Friday, 19 March 2010

Ornament and comely grace

Spring in Northumberland isn't very far advanced yet, and I am swamped with work, so this morning I took a detour via the Garden Centre on the way back from the bank, and bought two deliciously scented sweet violets (viola odorata) - I wish Blogger had a scratch-and-sniff function, because they are quite delectable. They will do nicely to assuage my immediate need for spring flowers. With luck, they should also self-seed themselves around the place, which would be delightful.

In the tapestry series The Hunt of the Unicorn, one of the flowers surrounding the captive unicorn is viola odorata, because the sweetly-scented blooms are symbolic of fertility:

and in the Herbal, Gerard says:
very many by these Violets receive ornament and comely grace: for there be made of them Garlands for the heade, nosegaies and poseies, which are delightfull to looke upon and pleasant to smell to...Gardens themselves receive by these the greatest ornament of all, chiefest beautie, and most gallant grace; and the recreation of the mind which is taken heere by, cannot be but verie good and honest...
They amongst our oldest medicinal plants, containing salicylic acid among the active constituents, and were used by the Athenians "to procure sleep", while the Anglo-Saxons used sweet violet as a wound-herb and a cosmetic. The Romans made wine with the flowers, and of course they have long been used in perfumery. Crystallized violets were a popular delicacy, and in the time of Charles II "violet sugar" was a favourite.  The leaves can be used in salads (although they have a laxative effect) and were used in poultices. You could try using the fresh leaves on bruises, for a cooling and soothing compress. Or, if you like a seriously sophisticated treat, what about these?

To crystallize violets, dip the flowers in beaten eggwhite, or paint the flowers with a small brush. Then dip them into caster sugar, or sprinkle it over them if the flowers are very delicate. You can do the same with primrose flowers to make pretty decorations for an Easter or simnel cake.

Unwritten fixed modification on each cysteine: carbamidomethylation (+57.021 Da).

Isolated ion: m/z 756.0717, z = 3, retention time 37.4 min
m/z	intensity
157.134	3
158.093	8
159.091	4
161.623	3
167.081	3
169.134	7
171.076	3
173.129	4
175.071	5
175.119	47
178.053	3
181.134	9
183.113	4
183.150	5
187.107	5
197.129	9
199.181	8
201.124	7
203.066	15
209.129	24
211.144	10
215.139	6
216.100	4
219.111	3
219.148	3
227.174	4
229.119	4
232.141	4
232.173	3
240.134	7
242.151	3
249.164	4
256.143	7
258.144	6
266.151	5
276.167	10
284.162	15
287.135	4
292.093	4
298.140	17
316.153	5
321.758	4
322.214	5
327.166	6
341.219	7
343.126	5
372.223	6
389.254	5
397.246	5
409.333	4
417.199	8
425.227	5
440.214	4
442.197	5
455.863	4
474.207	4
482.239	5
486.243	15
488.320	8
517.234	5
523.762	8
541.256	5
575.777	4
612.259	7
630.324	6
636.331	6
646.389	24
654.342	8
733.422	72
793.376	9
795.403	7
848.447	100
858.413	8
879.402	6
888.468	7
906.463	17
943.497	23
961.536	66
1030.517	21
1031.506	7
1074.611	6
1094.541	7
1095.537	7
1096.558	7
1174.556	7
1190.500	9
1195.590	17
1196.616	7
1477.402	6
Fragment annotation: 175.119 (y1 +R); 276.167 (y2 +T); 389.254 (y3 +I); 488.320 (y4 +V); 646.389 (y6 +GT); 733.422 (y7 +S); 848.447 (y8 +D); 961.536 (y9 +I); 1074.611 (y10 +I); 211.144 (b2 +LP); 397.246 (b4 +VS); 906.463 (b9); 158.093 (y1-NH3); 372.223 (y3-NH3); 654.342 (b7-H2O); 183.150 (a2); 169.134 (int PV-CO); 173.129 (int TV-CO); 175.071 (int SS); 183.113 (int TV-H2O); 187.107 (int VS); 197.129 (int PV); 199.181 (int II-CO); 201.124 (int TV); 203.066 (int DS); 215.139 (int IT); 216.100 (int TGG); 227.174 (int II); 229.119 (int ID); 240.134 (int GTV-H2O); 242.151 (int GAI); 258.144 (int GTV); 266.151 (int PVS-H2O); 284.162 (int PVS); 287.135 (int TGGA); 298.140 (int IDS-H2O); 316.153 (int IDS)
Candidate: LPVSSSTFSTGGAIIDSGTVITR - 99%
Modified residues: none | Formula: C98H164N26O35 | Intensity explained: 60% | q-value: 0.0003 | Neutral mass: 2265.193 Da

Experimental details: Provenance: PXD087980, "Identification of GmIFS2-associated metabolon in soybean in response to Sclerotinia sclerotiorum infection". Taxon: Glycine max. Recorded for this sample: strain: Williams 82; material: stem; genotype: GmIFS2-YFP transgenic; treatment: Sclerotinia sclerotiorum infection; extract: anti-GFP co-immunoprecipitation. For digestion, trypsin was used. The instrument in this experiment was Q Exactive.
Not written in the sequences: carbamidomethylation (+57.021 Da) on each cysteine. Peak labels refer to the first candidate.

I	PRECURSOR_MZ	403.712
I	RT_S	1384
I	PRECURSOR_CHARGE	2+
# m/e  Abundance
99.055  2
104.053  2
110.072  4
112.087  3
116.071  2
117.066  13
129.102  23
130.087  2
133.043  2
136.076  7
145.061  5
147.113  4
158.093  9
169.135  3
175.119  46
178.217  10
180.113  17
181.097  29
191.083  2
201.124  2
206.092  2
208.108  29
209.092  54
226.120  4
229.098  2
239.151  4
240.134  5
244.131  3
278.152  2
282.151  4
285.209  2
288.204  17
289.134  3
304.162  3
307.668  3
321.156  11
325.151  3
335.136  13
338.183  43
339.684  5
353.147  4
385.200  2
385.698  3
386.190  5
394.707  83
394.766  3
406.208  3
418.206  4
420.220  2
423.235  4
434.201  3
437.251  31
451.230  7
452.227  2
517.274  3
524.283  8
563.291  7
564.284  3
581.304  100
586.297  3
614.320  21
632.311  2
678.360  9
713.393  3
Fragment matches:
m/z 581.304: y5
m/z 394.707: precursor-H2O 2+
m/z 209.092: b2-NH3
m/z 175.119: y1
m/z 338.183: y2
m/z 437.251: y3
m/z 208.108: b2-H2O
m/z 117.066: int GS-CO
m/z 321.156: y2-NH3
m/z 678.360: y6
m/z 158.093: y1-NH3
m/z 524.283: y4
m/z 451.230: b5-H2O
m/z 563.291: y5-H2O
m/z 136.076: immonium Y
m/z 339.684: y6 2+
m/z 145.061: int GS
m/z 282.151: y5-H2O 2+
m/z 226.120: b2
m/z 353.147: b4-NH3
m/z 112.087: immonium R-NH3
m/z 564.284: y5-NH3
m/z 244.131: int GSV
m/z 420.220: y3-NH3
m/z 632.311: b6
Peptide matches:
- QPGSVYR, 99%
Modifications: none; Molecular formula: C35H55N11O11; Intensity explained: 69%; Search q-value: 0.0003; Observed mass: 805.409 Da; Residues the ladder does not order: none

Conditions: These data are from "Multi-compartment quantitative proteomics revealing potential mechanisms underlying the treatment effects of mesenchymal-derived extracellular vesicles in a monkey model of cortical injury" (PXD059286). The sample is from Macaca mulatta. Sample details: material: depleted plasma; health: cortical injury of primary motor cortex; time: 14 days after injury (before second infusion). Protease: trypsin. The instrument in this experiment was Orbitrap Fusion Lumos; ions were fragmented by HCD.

Saturday, 13 March 2010

Spring Bluebells

It was a lovely morning, and while I cleaned out the chicken house, the ladies took a stroll. Betty has entirely forgotten her horrible experience with the buzzard, and investigated every nook and cranny under the ash tree, but the Bluebells preferred to bathe in some nice soft, dry soil. Bliss all round.

Friday, 5 March 2010

Buzzard attack!


Along with a lot of other people, I have always believed that buzzards won't attack chickens, so it was a considerable shock to find that while I was away recently, my favourite hen, Betty, had been attacked. She's the smallest of our girls, so it was very fortunate that the attempt was unsuccessful, leaving her bloodied and shocked, but basically okay. The girls had been free to wander in the paddock, which they loved, but have now been relegated to their covered run again, unless there is someone out in the garden to keep on eye on them. We were all outside on Sunday, and it was good to see that she's entirely recovered from the experience (or forgotten all about it). That's a very youthful Betty at the front of the picture - she's not at all pretty, but she is very sweet. When they were free to roam she would rush up the paddock to greet anyone who went out there.

A quick Google search suggests that it's not, after all, uncommon for buzzards to look beadily at chickens, but it does seem significant that it happened at the end the winter, with snow having lain for a much longer period than I've seen for years. When we came to live here about 15 years ago, there were no buzzards at all, but now we have quite a large population. We also have plenty of small creatures as a rule, on which they can feed, but this winter the voles were snug under a couple of feet of snow.